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date: 20 September 2019

(p. v) Acknowledgements

(p. v) Acknowledgements

Looking back now at my notes on the initial conception of this volume, I am not sure whether to be touched more by its ambition or by the intellectual generosity and collaborative spirit of the many contributors who helped make it a reality. We all too rarely bring together scholars working on different eras, continents and topics. Of the thirty-six chapters initially planned, thirty-four saw the light of day. One chapter on contemporary spaces fell victim to the demands of higher education politics which became (almost) all-consuming in 2010. The chapter on elderly consumers yet awaits its historian. The aim of this volume was to be thematic and, we hope, refreshing. It is not meant to be a Cook's tour of the entire world. Inevitably, the regional and thematic focus reflects the state of scholarship. Most research on consumption is still conducted in North America, the United Kingdom, and Continental Europe, although this is changing fast. As this volume shows, this does not, however, mean it has to result in a provincial outlook. This book looks to Africa, the Atlantic world, and to Asia as well as to Britain, the Netherlands, and the United States of America, which used to be treated as the consumer society par excellence. As handbooks in history go, this one also suggests some bridges with neighbouring disciplines, with chapters on technologies and practices, status and identity, well-being and everyday life. Between 2002 and 2007 I was fortunate to direct the ‘Cultures of Consumption research programme’, co-funded by the Economic and Social Research Council and the Arts and Humanities Research Council. The programme planted the seeds for several of the ideas and intellectual friendships that came to fruition in these pages. In addition to my own college, I must also thank the European University Institute, Florence, for awarding me a Fernand Braudel Senior Fellowship which gave me time to get this project rolling. As always, the editors and production team at Oxford University Press have provided just the right touch of professional support.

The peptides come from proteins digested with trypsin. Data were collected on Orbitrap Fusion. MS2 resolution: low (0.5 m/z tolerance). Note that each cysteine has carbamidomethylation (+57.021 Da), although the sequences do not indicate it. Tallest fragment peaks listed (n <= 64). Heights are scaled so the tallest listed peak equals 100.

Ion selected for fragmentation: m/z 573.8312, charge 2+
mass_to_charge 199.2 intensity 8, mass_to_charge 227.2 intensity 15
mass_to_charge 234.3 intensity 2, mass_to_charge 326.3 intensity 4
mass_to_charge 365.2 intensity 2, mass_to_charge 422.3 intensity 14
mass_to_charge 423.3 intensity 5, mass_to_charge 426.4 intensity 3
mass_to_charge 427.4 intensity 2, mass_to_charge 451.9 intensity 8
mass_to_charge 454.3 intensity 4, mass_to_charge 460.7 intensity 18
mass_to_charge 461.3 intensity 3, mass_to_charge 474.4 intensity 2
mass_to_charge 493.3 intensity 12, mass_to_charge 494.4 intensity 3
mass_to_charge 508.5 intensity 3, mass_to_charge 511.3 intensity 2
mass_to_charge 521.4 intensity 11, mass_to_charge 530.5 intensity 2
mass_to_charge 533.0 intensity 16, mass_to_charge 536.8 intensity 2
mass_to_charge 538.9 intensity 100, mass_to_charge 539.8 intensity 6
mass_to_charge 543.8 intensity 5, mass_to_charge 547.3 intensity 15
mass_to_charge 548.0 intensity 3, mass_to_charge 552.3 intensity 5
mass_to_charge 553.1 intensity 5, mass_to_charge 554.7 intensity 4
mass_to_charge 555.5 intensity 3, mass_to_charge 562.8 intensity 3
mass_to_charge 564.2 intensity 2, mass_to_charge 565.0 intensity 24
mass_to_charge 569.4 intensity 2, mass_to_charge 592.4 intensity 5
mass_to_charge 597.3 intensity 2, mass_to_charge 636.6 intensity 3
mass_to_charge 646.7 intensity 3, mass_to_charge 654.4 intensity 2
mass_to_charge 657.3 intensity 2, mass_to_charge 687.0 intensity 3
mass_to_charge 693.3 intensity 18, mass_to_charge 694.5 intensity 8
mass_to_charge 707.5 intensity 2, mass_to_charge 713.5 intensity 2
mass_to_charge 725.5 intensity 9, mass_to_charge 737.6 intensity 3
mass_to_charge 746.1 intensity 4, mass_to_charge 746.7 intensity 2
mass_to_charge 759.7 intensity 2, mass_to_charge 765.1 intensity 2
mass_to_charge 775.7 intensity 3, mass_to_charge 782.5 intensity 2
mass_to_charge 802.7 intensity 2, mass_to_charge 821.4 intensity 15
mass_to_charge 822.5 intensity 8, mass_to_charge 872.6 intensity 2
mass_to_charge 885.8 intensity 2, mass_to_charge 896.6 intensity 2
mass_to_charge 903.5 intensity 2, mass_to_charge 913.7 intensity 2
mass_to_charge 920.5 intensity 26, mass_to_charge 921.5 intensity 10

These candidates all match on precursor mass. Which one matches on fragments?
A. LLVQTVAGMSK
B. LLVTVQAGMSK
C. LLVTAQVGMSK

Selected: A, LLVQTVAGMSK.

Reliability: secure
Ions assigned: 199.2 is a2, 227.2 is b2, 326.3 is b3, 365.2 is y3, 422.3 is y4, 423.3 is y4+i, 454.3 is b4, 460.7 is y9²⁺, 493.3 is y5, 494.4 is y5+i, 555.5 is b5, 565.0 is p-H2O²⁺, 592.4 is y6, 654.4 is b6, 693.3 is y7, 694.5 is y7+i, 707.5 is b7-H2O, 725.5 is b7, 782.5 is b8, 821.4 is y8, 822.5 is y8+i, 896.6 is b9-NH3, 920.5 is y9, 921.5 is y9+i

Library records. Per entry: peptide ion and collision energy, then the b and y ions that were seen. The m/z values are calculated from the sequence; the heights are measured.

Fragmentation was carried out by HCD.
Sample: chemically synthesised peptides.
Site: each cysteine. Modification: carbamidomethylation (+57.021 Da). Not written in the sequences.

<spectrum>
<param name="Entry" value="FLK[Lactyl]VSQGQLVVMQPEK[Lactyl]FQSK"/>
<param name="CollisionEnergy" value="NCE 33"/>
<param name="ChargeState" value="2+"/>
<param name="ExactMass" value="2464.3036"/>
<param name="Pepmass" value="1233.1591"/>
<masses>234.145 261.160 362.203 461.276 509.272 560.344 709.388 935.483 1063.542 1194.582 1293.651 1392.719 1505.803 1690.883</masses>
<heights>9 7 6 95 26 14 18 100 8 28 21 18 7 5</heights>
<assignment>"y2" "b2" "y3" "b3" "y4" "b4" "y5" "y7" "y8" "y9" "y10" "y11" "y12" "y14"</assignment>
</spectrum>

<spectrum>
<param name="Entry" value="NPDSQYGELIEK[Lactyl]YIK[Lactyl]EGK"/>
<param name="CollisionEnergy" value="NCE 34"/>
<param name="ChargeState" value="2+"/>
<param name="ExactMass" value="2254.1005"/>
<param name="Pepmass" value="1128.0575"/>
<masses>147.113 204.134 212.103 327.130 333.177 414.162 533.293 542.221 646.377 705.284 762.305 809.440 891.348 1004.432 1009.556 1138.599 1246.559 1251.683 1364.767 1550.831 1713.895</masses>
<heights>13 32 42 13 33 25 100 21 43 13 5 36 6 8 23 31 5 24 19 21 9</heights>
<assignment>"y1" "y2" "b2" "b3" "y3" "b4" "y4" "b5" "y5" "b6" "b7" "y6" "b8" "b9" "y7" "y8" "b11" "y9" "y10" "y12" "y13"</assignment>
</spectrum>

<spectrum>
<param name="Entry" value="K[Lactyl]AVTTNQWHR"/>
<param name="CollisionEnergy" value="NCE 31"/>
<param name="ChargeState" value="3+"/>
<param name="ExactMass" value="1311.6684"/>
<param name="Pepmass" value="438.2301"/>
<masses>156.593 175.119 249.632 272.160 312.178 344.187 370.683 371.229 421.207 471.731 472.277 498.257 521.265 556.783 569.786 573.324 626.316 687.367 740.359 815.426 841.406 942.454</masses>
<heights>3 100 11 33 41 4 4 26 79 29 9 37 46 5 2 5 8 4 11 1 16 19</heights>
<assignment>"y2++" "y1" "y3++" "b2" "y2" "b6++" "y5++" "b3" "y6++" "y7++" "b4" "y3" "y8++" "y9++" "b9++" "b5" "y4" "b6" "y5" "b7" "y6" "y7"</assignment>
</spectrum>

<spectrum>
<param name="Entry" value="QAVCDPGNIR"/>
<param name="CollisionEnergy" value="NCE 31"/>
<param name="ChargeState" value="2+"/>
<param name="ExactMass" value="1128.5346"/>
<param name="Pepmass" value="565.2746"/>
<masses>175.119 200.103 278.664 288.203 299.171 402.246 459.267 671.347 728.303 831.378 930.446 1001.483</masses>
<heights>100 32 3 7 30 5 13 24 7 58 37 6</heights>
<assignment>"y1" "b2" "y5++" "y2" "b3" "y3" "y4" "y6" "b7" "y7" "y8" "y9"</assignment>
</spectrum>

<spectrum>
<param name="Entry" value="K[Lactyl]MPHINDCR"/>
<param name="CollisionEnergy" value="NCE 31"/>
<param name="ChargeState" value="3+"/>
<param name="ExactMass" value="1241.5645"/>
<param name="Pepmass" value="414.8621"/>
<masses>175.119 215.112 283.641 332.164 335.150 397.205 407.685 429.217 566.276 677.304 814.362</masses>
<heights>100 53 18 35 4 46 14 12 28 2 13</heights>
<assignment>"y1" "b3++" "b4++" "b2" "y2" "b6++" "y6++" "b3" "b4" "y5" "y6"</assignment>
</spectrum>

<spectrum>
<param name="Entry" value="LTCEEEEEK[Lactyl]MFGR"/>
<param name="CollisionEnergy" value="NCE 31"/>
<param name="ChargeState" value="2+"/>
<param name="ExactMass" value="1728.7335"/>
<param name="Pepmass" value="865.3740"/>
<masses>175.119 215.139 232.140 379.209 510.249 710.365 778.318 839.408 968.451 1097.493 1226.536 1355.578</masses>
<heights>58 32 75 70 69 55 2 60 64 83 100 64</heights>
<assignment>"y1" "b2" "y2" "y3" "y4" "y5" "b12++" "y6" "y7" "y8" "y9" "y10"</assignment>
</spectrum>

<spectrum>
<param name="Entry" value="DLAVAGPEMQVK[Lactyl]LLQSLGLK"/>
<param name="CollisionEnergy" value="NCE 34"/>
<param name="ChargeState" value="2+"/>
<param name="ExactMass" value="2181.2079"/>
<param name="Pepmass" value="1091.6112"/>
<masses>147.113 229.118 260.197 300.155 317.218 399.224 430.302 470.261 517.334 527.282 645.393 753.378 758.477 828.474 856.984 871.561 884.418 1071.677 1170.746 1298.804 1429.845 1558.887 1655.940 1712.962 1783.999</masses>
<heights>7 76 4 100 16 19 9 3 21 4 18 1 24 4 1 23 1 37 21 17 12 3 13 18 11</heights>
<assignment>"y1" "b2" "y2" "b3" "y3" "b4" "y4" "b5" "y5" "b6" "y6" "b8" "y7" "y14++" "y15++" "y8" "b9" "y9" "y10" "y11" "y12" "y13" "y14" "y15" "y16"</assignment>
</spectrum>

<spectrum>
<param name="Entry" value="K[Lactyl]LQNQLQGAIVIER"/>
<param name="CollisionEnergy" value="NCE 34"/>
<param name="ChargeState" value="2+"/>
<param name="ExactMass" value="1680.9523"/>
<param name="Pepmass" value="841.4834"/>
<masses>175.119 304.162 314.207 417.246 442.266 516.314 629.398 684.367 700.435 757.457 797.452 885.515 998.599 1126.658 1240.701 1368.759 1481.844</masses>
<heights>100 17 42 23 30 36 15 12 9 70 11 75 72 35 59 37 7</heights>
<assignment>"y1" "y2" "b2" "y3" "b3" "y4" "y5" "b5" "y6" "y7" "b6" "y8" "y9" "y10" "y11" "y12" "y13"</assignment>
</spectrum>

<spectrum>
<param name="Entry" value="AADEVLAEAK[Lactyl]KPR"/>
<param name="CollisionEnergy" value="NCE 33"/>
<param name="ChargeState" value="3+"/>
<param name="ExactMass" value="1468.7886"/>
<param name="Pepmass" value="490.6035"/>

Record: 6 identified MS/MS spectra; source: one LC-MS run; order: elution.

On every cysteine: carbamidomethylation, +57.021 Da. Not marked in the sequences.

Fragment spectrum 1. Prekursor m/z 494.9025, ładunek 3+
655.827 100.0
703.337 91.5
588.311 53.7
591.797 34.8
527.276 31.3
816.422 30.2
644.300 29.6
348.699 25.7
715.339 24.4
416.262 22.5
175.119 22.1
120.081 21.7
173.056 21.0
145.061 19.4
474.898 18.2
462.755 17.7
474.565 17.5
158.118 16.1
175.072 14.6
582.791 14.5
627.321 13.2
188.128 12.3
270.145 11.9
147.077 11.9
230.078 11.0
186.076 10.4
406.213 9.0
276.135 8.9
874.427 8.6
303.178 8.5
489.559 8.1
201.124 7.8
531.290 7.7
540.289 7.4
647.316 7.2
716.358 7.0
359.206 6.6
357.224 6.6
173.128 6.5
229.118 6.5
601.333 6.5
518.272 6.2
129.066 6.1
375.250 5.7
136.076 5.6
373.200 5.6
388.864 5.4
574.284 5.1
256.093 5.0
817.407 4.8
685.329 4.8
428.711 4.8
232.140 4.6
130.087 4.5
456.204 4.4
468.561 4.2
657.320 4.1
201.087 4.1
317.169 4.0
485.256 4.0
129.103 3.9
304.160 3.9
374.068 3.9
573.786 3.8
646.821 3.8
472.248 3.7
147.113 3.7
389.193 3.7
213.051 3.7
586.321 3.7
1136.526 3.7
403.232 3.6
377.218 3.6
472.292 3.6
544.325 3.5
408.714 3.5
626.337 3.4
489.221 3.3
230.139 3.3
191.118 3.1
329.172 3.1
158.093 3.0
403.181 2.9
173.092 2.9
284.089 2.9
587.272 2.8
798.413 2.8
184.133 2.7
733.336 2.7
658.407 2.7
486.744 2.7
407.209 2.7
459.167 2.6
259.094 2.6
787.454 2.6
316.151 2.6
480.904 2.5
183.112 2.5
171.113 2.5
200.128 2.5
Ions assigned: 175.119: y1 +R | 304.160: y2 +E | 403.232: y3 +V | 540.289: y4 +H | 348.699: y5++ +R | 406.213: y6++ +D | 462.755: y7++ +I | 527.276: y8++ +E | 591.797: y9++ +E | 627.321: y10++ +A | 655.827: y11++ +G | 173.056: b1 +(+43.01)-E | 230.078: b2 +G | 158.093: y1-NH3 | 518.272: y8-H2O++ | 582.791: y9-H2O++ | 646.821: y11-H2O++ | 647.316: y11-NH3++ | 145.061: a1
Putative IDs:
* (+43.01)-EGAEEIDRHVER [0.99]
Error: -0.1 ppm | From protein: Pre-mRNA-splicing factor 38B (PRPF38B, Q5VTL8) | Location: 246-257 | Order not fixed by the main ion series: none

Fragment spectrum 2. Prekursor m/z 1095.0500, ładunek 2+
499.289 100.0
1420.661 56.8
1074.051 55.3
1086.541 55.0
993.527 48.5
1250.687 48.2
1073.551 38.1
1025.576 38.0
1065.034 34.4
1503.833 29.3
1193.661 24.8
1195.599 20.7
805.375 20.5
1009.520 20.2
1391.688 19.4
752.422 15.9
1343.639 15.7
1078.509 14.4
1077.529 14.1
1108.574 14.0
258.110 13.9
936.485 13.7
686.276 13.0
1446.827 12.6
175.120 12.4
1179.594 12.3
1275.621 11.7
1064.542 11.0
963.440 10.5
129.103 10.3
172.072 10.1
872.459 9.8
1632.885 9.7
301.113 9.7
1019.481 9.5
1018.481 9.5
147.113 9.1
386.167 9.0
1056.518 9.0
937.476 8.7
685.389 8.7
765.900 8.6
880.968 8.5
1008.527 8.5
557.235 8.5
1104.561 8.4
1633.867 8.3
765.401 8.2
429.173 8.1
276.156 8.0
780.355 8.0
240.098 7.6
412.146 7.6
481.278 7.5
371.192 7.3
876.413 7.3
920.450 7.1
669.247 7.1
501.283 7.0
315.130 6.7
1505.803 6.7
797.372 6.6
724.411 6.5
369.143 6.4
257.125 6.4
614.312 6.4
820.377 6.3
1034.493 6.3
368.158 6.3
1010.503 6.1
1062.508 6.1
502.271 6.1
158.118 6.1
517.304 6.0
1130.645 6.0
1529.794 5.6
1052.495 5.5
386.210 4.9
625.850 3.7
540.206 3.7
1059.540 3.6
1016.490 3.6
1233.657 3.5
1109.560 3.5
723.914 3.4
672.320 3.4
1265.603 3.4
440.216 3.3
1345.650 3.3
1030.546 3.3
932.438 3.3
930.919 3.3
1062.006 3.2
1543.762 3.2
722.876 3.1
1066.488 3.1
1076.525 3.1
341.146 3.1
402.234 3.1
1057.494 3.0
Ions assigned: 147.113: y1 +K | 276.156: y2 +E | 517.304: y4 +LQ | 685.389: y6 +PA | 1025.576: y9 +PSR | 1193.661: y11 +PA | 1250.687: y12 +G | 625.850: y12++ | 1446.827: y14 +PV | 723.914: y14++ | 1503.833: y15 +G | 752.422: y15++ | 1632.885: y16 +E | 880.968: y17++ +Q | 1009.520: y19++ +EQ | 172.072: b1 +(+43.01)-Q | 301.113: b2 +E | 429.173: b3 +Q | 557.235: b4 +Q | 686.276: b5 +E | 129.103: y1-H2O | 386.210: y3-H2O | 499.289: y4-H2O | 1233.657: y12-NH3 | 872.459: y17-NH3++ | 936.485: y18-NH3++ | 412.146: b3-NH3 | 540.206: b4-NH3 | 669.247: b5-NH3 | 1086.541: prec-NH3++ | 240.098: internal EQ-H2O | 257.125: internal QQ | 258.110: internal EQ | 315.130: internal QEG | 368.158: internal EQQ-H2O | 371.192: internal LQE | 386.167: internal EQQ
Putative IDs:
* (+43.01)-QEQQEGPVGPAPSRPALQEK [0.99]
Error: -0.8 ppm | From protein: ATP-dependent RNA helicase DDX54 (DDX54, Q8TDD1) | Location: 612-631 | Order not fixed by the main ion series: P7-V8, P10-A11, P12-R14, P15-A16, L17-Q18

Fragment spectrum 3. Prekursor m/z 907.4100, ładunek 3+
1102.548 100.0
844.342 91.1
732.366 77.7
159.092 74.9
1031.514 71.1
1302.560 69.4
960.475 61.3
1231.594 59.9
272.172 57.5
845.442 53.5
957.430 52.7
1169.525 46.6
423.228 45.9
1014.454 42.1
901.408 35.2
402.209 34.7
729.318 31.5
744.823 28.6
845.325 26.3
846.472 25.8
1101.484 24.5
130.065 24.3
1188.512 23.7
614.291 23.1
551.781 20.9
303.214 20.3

Frank Trentmann

Birkbeck College, University of London

February 2012 (p. vi)